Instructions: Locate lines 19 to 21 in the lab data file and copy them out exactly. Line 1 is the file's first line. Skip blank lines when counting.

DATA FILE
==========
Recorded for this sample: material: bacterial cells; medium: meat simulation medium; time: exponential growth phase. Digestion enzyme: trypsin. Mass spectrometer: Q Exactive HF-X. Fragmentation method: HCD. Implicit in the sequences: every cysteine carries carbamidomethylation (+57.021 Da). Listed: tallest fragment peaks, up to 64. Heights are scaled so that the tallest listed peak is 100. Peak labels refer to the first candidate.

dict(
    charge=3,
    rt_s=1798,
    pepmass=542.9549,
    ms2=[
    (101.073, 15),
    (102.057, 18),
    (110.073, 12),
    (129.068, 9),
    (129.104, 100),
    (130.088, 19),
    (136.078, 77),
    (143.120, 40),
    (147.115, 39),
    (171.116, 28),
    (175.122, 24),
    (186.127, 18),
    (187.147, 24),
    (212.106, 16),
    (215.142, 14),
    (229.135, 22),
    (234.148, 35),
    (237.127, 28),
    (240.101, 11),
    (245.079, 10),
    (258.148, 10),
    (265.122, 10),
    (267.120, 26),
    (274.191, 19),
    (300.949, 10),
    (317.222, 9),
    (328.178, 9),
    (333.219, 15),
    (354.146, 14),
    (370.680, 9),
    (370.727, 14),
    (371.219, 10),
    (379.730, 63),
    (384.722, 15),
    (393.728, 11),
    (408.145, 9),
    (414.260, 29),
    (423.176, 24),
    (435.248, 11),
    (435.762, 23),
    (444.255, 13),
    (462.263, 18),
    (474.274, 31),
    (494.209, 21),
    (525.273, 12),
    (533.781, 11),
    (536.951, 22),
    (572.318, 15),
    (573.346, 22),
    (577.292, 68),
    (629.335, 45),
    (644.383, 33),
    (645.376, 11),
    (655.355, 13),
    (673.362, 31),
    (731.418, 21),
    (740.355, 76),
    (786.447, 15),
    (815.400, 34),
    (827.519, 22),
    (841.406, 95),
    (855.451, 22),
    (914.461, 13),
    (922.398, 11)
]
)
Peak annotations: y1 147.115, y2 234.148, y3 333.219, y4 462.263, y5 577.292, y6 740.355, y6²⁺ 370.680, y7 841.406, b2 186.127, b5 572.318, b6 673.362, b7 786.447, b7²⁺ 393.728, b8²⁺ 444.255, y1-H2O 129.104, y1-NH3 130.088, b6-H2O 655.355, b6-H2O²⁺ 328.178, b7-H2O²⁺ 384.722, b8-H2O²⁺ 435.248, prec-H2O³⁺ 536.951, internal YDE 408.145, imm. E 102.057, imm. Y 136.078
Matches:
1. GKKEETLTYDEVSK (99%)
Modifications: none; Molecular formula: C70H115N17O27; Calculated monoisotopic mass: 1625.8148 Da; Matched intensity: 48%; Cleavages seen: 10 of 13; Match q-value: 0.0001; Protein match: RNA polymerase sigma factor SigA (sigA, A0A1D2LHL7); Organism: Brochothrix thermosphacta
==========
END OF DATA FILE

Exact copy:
    (187.147, 24),
    (212.106, 16),
    (215.142, 14),